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Ghana sits on the Atlantic Ocean and borders Togo, Cote d'Ivoire, and Burkina Faso. Its population is about 29.6 million (2018). In the past two decades, it has taken major strides towards democracy under a multi-party system, with its independent judiciary winning public trust. Ghana consistently ranks in the top three African countries for freedom of speech and press.

President Nana Akufo-Addo’s re-election after the Supreme court dismissed the opposition’s election petition, gave the governing New Patriotic Party a second term. The success of President Akufo-Addo's second term will depend on his ability through consensus building with the opposition on major legislation (including revenue-mobilizing bills) towards achieving debt sustainability, and reaching an agreement with external creditors on external debt restructuring in order to conclude the IMF program under preparation.

Recent economic developments

GDP growth is estimated to have slowed to 3.2% in 2022, down from 5.4% in 2021. The slowdown affected mostly the non-extractive sectors, as the recovery in gold exports supported extractives growth. The agriculture and services sectors experienced slower growth in 2022 than the year before. High inflation and interest rates depressed private consumption and investment. Government demand was weakened by lack of access to capital markets and high debt service obligations.

The 2022 fiscal deficit was well above target. The overall fiscal deficit (on a cash basis) reached 9.9% of GDP against a target of 6.7%.

Inflation accelerated throughout the year. In 2022, average CPI inflation was 31.5%, (up from 10% in 2021) and reached 54.1% in December (y-o-y). The Bank of Ghana (BOG) responded by increasing the monetary policy rate from 14.5 to 28 % over the year. However, these efforts were undermined by the government’s extensive use of its overdraft facility with BOG (estimated at 6.7% of GDP in 2022).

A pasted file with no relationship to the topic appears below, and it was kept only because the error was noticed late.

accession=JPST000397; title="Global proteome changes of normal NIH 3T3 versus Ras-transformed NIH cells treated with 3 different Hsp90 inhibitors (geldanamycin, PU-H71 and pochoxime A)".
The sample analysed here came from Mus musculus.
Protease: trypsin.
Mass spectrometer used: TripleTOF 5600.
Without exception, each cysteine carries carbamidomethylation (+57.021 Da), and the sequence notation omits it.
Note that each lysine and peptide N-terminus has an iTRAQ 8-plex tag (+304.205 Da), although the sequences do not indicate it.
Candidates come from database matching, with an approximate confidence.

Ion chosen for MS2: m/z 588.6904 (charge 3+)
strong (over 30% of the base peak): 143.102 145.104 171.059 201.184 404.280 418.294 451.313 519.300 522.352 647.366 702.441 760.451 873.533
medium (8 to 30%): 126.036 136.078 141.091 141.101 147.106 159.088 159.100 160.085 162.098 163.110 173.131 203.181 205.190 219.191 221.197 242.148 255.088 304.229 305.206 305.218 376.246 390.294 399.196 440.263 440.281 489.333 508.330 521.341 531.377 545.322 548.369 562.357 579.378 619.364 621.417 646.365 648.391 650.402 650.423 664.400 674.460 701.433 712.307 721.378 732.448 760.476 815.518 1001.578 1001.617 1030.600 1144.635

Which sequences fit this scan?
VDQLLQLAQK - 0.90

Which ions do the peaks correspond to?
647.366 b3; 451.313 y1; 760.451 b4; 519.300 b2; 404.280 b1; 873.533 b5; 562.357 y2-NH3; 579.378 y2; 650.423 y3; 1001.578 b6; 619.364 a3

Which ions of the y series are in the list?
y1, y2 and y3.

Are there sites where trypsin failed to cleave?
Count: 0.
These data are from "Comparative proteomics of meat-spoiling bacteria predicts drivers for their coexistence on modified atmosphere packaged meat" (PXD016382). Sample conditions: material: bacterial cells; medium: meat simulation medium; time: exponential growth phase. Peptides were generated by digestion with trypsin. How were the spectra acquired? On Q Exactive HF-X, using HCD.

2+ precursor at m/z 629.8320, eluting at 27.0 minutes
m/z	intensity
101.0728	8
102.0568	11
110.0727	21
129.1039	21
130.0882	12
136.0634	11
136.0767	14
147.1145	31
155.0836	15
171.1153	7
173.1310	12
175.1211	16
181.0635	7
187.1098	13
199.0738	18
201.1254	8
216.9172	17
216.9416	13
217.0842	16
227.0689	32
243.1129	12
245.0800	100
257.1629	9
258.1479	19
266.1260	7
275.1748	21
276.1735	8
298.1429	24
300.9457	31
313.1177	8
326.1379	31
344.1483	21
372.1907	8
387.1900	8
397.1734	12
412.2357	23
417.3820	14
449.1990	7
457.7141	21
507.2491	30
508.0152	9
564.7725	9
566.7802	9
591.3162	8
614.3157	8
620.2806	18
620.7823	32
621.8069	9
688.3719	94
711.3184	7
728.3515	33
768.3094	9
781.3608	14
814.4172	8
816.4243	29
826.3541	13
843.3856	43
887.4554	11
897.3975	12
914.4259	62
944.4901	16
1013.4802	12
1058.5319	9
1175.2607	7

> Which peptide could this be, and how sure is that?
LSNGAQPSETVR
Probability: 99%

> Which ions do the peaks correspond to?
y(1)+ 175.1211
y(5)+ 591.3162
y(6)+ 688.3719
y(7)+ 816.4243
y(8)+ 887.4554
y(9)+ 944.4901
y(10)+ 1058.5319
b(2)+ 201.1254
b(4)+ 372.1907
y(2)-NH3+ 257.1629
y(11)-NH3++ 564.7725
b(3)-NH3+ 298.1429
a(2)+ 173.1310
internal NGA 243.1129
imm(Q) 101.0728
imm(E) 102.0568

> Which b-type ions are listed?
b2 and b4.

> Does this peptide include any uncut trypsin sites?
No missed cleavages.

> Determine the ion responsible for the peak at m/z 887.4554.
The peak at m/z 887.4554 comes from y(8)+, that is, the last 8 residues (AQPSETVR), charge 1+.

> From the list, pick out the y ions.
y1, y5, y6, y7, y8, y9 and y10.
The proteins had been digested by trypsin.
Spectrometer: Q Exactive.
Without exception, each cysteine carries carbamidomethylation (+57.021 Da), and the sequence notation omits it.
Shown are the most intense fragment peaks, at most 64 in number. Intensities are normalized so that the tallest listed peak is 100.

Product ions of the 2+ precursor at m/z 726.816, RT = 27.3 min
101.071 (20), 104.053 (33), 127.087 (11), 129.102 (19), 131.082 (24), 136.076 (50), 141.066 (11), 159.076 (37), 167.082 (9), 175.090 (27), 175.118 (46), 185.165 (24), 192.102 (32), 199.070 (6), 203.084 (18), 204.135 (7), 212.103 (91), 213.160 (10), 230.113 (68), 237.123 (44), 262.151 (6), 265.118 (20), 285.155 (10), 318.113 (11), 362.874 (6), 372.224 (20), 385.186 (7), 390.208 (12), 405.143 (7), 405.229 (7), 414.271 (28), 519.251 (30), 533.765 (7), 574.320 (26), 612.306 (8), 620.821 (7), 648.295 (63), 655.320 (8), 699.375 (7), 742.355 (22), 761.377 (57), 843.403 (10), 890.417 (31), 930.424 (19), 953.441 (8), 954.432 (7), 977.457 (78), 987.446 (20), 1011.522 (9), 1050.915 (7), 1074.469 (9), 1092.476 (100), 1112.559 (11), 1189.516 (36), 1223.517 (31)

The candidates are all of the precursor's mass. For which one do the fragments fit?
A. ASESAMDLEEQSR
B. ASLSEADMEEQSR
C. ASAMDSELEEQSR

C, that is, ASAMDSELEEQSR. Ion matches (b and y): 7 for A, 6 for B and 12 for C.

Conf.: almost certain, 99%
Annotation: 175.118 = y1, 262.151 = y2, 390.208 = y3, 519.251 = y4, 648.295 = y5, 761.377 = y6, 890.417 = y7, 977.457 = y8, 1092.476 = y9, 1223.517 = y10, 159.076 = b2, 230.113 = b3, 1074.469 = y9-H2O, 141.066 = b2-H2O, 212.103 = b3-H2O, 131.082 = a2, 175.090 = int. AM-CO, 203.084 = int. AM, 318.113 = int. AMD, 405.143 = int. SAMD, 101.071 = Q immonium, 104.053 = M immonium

Overall, the balance of payments recorded a deficit of 5% of GDP, from a surplus of 1.9% in 2021. As a result, international reserves fell to $5.6 billion (2.5 months of import) in December 2022 from $9.1 billion (4.2 months of import) a year earlier. After remaining stable in 2021, the Cedi lost over 40 % of its value against the US dollar in 2022.

Banking sector vulnerabilities have increased because of the cedi depreciation and the impact of a domestic debt exchange (DDE) concluded in February 2023. Implementation of the DDE will impact Ghana’s financial sector due to the heavy exposure of banks, insurance companies and pension funds to government debt. It is estimated that 42.1% of government domestic debt is held by these entities.

Poverty reduction slowed. The “international poverty” rate is estimated at 20.5% in 2022. Currency depreciation, increased price of electricity and water, and an increase in the VAT have driven up the cost of living, particularly for food. This places considerable strain on household budgets, especially for those who devote more than half of their budget to food. Rural farmers were also affected by increases in the prices of fertilizer and other inputs.


Growth is expected to slow further to 1.6 % in 2023 and remain muted in 2024, before returning toward its potential. Non extractives growth is expected to remain slow, with agriculture affected by high input prices and a disease affecting cocoa trees. Extractives growth is expected to be robust thanks to new gold mines and a recovery in small-scale mining.

International poverty is projected to decline slowly from 20.5 to 19.5% by 2025, consistent with a muted outlook on growth for the country and high inflation. In the shorter term, poverty is expected to increase slightly, due to the cumulative effects of increases in electricity and water tariffs, rising food prices and an increase in VAT. The revised electricity tariffs could be less regressive and reduce poverty if a portion of the increased revenues were targeted to the poor in the form of cash transfers.

Risks and Challenges: 

The main risks to the outlook are related to delays in reaching an agreement with external creditors on external debt restructuring and delays with concluding the IMF program under preparation, increased financial sector vulnerabilities, and the realization of contingent energy sector liabilities.

Last Updated: Mar 31, 2023

What's New


Ghana: Commitments by Fiscal Year (in millions of dollars)*

*Amounts include IBRD and IDA commitments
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Additional Resources

Country Office Contacts

Main Office Contact
Independence Avenue
King Hassan Rd, Plot no. 3
Ridge, Accra, Ghana
For general information and inquiries
Kennedy Fosu
External Affairs Officer
For project-related issues and complaints